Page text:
A/N: Can you believe it? Another story! I can't help but write about them. :) I hope you enjoy!
Unexpectedly, I haven't had that much schoolwork to do so far. I know, it's shocking to me too. I don't know how often I'll update, but hopefully it will be at least once a week.
A good name is rather to be chosen than great riches, and loving favor rather than silver and gold.
She rushed into her family's drawing room on her way to her own bedroom, hoping that she could somehow escape her mother's daily questioning. It had been a long, long day, and a hard one and she just didn't want to talk about it. Not that she didn't like talking in general. Of course she did. How could she not with a father like hers? His ability to talk himself out of any situation was as legendary in the kingdom as his past as a thief. Her father liked to talk all right. Sometimes her mother even joked that he talked in his sleep! Yes, you couldn't get her father to stop talking that often. Not to mention that very few things had ever stunned her father into silence. Mother had often told her that she could count the number of times that her father had been rendered speechless on one hand. And Mother frequently said that she was a lot like him.
But today she feared she was not acting like her father at all-he was much tougher than she was. He probably wouldn't have put up with the massive amount of teasing that she had. Instead, he most likely would have beat up the perpetrators or something else that he thought Flynn Rider would do. That's just how he was. Maybe she took after her mother more in this instance. As soon as she thought that, though, she debunked it. Her mother was tough too, like her father. Just in a different and softer way. But tough nonetheless. So if she wasn't like her father, OR her mother, than who was she like?
"How were your lessons, sweetheart?"
Inwardly she kicked herself. Maybe if she hadn't been so caught up in her own dreary thoughts, she would have somehow escaped her mother's question. Or maybe not. Her mother didn't usually miss much when it came to her children and she had probably picked up on her bad mood. At least she wasn't dealing with her father. He never missed anything, period. He often cheerfully said that at least one good thing came out of his career as a thief: his almost superhuman powers of observation. Nobody could ever pull anything over on him, he boasted. Generally, she rolled her eyes at when he talked like that, because she knew he was joking most of the time. But she had to admit that in this case, he was absolutely right. He always knew when something was bothering any of his children, and would persistently interrogate them until he found out what the problem was. Then he would try to fix it. Her mother was just as persistent, but at least she was gentler about it.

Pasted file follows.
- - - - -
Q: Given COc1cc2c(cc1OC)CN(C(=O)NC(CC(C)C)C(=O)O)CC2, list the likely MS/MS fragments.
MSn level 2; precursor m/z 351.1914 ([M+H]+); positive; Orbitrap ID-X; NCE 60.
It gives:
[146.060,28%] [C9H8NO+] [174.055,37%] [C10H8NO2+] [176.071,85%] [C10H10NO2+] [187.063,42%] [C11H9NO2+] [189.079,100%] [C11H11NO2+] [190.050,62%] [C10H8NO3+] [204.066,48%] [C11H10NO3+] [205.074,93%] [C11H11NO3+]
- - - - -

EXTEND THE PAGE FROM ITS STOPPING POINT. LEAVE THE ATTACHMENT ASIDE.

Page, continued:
Her mother sounded very concerned now, and she almost wished she could curl up her mother's lap and tell her all about it. But she was thirteen now, and she didn't fit there anymore, in more ways then one.
"Aw, Mother, don't worry about it," her twelve year old brother, Flynn, was saying. "She's just being mopey. As usual."
She felt irritation rise up in her. Flynn was not named for her father's alter ego, Flynn Rider, for nothing. And if she was a little like her father, then Flynn was a lot like her father. In some cases, it seemed like there was no distinguishing between the two. They both had the same sense of humor and the same ability to talk somebody's ear off. There was always a quick remark, always some kind of wisecrack to say for every single occasion. They even looked exactly alike, from the hazel eyes to the two unruly locks of hair that never wanted to stay in place. Usually she put up with their joking in good spirits, but today she couldn't handle it. She opened her mouth to say a retort of her own.